Pope Francis’ visit to the United States last week drew massive crowds and created a huge amount of media interest. To understand more about the impact of that visit, the Furman News and Media Relations office asked Furman religion professor Helen Lee Turner to reflect on the pope’s trip to America and what it accomplished.
Dr. Turner is the Reuben B. Pitts Professor of Religion and serves as chair of the department. She teaches courses in Judaism, Catholicism and American Religion, and her research interests include The Hopi and their religious world view as well as President Jimmy Carter’s Baptist heritage and its influence on his politics. A graduate of Wake Forest University, she holds M.Div. and D.Min. degrees from Vanderbilt Divinity School and a Ph.D. from the University of Virginia.
Why is Pope Francis such a popular figure?
Dr. Turner: In addition to holding the most universally recognized and honored office in the world, Pope Francis has many—and very rare—human qualities that are attractive to all of us, Catholics and non-Catholics alike. Warmth radiates from him. His demeanor allows us to feel, even from a great distance, the genuineness of his love and respect for all people. As he walks up the steps of the airplane carrying his own small suitcase, we are aware of his humility. And even after a long, tiring day, he is smiling and obviously deeply content. He is charismatic in the most profound sense of that word.
Despite non-stop media coverage, audiences could not seem to get enough, and the press remained amazingly respectful. The spectacle made even adamant Protestants and hardened atheists take notice. And no matter how we describe it, many of us experience in him a glimpse of the sacred. He lives out his title, “Holy Father,” and our world longs for such encounters.
The attention Pope Francis received in Washington was especially notable. The President seldom receives even visiting heads of state at the airport, but the Obama family was there. The last 11 presidents have met a pope, but before Eisenhower, only Woodrow Wilson had done that. In fact, in the nineteenth century anti-Catholic sentiment in the U.S. was so strong even greeting a pope would have been virtually unthinkable. Catholic opposition to Communism in the mid-twentieth century finally eased hostility enough to allow John Kennedy to be elected as our only Catholic President.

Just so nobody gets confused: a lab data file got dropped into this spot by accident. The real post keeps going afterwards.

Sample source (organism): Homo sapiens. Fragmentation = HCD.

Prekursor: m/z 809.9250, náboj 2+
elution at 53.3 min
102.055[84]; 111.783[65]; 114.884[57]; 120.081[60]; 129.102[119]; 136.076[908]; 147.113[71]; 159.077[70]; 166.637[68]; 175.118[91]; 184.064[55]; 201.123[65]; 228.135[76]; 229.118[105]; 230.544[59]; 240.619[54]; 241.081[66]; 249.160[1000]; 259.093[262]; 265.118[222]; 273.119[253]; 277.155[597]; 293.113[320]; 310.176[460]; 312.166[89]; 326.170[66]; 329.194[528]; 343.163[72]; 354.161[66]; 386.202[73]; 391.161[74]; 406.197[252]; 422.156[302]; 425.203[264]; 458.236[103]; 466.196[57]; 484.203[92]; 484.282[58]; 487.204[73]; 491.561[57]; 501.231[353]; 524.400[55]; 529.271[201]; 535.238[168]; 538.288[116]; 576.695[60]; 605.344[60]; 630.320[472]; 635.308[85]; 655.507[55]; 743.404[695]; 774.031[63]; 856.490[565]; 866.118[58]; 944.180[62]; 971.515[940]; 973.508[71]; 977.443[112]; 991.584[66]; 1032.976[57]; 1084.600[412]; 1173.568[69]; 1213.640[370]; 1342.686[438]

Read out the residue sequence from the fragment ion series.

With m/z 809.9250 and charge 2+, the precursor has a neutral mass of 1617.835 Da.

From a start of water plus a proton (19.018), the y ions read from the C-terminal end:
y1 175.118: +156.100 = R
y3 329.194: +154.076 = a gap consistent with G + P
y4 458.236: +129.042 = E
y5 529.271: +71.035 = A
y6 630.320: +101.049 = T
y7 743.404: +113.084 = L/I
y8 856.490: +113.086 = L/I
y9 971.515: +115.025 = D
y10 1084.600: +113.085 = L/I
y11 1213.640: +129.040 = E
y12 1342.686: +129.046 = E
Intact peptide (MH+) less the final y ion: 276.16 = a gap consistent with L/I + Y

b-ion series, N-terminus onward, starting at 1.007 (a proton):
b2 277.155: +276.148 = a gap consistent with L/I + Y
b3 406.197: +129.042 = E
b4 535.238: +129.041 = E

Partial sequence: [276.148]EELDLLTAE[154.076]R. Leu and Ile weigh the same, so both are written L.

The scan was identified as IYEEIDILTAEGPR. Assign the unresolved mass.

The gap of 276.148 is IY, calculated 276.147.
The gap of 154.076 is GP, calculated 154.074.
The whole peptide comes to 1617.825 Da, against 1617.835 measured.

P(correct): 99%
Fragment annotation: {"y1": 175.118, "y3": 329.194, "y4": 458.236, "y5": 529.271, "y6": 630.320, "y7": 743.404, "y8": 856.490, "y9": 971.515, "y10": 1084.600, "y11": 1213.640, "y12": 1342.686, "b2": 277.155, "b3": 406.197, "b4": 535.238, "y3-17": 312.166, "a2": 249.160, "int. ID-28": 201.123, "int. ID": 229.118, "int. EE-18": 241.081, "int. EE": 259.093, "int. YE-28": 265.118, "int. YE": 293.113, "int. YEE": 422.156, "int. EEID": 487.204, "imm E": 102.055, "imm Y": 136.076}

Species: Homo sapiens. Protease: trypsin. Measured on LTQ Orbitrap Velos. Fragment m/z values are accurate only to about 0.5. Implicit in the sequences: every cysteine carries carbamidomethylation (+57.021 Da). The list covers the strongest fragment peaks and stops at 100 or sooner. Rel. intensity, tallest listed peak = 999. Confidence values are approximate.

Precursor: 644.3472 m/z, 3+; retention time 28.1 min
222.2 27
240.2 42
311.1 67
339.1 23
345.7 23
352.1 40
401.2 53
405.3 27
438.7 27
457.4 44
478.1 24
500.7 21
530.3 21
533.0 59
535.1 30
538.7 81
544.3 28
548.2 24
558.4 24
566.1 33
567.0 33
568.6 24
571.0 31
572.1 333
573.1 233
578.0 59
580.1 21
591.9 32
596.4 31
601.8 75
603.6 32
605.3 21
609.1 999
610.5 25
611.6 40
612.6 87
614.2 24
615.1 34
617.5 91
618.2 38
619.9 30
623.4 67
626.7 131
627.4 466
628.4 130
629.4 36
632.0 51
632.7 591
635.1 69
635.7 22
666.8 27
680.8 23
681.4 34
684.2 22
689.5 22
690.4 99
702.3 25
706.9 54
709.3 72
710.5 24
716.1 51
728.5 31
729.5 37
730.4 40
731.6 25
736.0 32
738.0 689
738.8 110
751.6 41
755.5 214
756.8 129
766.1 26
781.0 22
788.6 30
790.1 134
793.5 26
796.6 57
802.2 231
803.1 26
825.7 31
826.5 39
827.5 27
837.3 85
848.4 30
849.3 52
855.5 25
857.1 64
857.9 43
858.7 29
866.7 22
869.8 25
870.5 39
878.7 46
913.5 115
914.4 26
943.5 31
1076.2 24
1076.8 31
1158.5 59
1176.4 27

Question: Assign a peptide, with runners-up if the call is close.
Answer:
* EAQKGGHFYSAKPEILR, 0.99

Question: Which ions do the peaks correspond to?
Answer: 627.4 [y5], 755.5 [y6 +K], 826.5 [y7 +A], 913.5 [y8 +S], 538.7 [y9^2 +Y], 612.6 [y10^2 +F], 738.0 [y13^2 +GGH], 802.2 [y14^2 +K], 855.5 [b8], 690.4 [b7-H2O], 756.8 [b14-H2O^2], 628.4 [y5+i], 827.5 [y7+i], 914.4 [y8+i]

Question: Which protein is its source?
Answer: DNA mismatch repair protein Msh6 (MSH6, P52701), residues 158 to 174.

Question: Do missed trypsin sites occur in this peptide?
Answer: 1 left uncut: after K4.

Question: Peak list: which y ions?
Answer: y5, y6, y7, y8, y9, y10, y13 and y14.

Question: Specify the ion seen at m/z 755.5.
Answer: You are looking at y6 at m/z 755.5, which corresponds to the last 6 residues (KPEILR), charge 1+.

How is Pope Francis different from other popes who have come before him?
Dr. Turner: There are some obvious things that really do matter. Pope Francis is the first South American pope and he thus represents the changing center of not only Catholicism but also Christianity in general; as Europe and America become more secular, Christianity is thriving in the southern
hemisphere. He is also the first Jesuit to hold that office. The Jesuits are a religious order known for their missionary efforts and scholarly pursuits that have led them to found prestigious universities. They have often lived on the geographical “frontier” and their thinking has at times put them on the intellectual fringes. But while Pope Francis’ statements in Washington and elsewhere probably pleased Democrats more than Republicans, he is not likely to be a revolutionary pope in terms of doctrine or the current hot-button issues related to gender and sexuality.
Certainly he is viewed as more welcoming and less rule-oriented than other recent popes, but one should not extend that to modern American definitions of individual fulfillment as the ultimate good. When asked about their impressions of Pope Francis, one of my students said, “He just wants people to be happy.” Yes and no. This pope appreciates good things that come his way—a tasty pizza, a child’s smile, and a good joke—but he clearly distinguishes those things from the most important gift, which is the joy that grows out of experiencing God’s mercy and love. Joy can be experienced even in the midst of pain and loss; it has far more to do with spiritual depth than fleeting happiness.
Francis has proclaimed this a Jubilee Year of Mercy, a time, when among other things, any priest can offer forgiveness for abortions, and divorced Catholics will find it easier to receive an annulment. The focus is on healing these and all sins that separate people from the love of God. Mercy is what really unlocks conversion, says Francis.
Pope Francis has consistently cited the importance of addressing global poverty, confronting climate change, welcoming immigrants and providing a welcoming church. Is his message likely to influence the future of Christianity in America and around the world?
Dr. Turner: After he had been elected the 266th pope, the first words spoken to Cardinal Bergoglio came from a friend who said, “Remember the poor.” St. Francis of Assisi, whose name the new pontiff took, transcends the Catholic Church and is loved worldwide as a man who reached out for simplicity in his care for the poor, the infirmed, and all creation.
If we are converted through God’s mercy, we will find joy in showing mercy and love to others. Joy comes especially through sacrificial compassion for the world’s most vulnerable people. To his “brothers and sisters” in a homeless shelter, Pope Francis said, “To love God and neighbor is not something abstract, but profoundly concrete. It means seeing in you, the homeless, the face of the Lord to be served.” Care for the environment, too, is not only important because it is necessary for OUR survival but because it is a reflection of God’s glory and because disrespect for the environment affects the poor disproportionately.
As Pope Francis himself has noted, the “tyranny of unfettered capitalism” works against the simple life of love that he advocates. But it clear that this man with the gentle smile has a quiet but powerful influence. Perhaps we would be wise to do as he often requested of people he met on his U.S. visit—pray for him.